Wednesday, March 06, 2013

Cost of raising a child

Here is an estimate made by Ryuu Shun Hayashi 

Food - approx $400 a month.
Transport - approx $200 a month.
School fees - approx $500 a month (from primary which is cheaper than this to uni which is much more expensive than this).
Housing - approx $200 a month if two children share a room, in terms
of cost difference between 4 room and 3 room flat divided by number of years.
Miscellaneous - medicine, clothes, computers, interests, lost income due to child sick leave etc - approx $500 a month.

Total cost - $1,800 a month ish.

$21,600 a year.

For the 25 years that they'll be under your care, that costs $540,000 per child. I estimate I cost my parents about $400,000 in total so far, costs were lower previously. And I never took tuition classes, but still ended up near the top tier of the A levels. Tuition isn't necessary - you can do a lot better than it for free by simply bringing your children to the library often when they're young, and inculcate a reading habit. There's no better way to teach a child than to teach a child how to learn by himself/herself. I used to give my mom quite the headache by reading 32 books every week - weekend trips to Queenstown community library and all that.

But to be safe you'll need to budget S$600,000 to take care of a child if born today - and this is WITHOUT budget for tuition classes.

If only one parent works, and earns about $3k (or if both work and earned a combined amount of 3k), that's 36k a year. Deduct expenses, the most frugal people can save about 20k a year under these conditions. It takes 30 years to fund one child by one parent. Don't forget you still need to spend on the wedding and on the HDB flat, and you'll need money to take care of your retiring parents as well (or rather, you should need money to take care of them - please don't be an ingrate to them), as well as save for your own retirement. That puts the maximum practical number of children for a couple with one working PMET parent (or 2 blue collar workers) as exactly 1. The maximum practical number with two working PMET parents is 2.

Is it any wonder that few people have more children than 2? Until the income divide is fixed by the State, there will be no increase in birth rate. It is simply impossible to come up with enough funds to safeguard everything even with prudent investment on current pay to support more than 2 children. The only way you can have more, is to cut back on something else - risk your own retirement and put yourself at the mercy of your children or stop taking care of your parents - and neither is a good option.


hhw said...

I do not agree with the author's estimates. I estimate that the cost to be half of this amount at $300,000, assuming a local university education.

I speak from experience of being a parent of four children, the youngest already 17 years old.

However, even this figure is a burden for families with lower income.

Nevertheless, I do not think this is the main reason for many families deciding to have one one child or even no children.

I feel that the three main reasons for this decision.

Firstly, it is simply not emotionally fulfilling. Most already feel that the Singapore is a stressful place to be in. Why would you want to bring another into this world to suffer?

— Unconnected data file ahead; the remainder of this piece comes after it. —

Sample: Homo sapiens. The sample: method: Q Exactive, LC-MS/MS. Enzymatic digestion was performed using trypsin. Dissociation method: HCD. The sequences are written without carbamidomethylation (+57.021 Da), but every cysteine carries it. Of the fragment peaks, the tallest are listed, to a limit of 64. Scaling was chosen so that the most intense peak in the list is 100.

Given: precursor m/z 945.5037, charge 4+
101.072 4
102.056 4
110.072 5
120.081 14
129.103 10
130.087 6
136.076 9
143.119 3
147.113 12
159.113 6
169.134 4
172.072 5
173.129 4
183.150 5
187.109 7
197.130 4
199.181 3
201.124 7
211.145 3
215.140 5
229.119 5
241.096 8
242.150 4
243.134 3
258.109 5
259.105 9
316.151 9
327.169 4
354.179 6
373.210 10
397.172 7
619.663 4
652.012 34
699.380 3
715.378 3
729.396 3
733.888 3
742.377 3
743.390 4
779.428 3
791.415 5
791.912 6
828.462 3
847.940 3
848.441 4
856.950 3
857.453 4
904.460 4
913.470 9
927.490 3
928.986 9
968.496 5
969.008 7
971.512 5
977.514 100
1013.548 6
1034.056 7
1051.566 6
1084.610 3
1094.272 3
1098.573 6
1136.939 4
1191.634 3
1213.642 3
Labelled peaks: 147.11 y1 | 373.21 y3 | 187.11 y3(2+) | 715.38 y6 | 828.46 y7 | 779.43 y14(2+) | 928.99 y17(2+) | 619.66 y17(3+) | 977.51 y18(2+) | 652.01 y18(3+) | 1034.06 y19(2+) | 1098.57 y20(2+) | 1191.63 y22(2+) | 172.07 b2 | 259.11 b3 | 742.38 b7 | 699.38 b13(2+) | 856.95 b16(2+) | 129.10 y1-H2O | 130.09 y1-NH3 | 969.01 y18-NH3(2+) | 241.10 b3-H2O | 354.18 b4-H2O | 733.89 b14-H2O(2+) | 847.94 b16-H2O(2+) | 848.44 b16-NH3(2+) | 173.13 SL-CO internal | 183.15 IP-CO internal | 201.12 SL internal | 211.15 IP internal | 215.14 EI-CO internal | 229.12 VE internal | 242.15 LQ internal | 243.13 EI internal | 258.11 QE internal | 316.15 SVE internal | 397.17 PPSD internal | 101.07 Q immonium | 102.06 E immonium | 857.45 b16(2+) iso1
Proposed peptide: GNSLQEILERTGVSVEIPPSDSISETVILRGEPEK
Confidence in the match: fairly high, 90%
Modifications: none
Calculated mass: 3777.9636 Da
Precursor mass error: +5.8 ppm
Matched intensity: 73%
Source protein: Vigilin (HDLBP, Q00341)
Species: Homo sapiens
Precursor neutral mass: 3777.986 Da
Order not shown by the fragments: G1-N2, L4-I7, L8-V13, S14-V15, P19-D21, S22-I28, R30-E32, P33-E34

Secondly, it does not make economic sense. There is expected to be only a very small chance of any economic return. Observing around, one most often sees the situation where children do not support their parents economically and emotionally once they have grown up. Thus, it is not high costs per see but bad return on investment.

Thirdly, some people used to want children as an extension of themselves in terms of culture and believes. The more traditional expression of this used to be the need to "pass on the family line". Nowadays, influences outside the family (like the internet, friends etc) that children very often have very little cultural and values in common with their parents. Thus, even this need cannot be met by having children.

Why have children?

yujuan said...

The best way is for young couples to procreate either one or two children, too obsessed with the costs would scare the daylights out of them, putting them off having even one child.
Our mother was very productive, and had a tough time bringing us up.
When her youngest son married, she told her tales on how she struggled with the costs of rearing her brood.
This son was quite alarmed and put the baby making machine on hold till the wife was in her mid thirties, then hesitantly had one child. When economic conditions improved, the wife tried for another child, but her machine suddenly stopped functioning for no reasons, and now quietly blamed her mother in law for her scare tactics.
Motto, go ahead and make babies, you can't predict the future.

veronika said...

Children are not investments.

Having them is the result of two people who share same values and love for one another.

Do not have children if ever the thought is to have them take care of the parents. Yes, filial piety is an asian value but its not suppose to be an investment.

Costing everything that we do in life is only for accountants. My typing a comment here is also a cost to me and to anyone who spends time reading it. Life becomes nothing more than measurements in monetary values.

Children is the result of love.

Renu Choudhary said...

We have two daughters and our costs in the first year never came anywhere near this figure. Baby paraphernalia is used so little as infants grow so quickly, everyone we knew was continuously handing stuff over to their friends whose children were a few months younger. In actual way there is no limit to spend the money in the cost raising child. It's too difficult and i am facing because i have to complete every wish of our children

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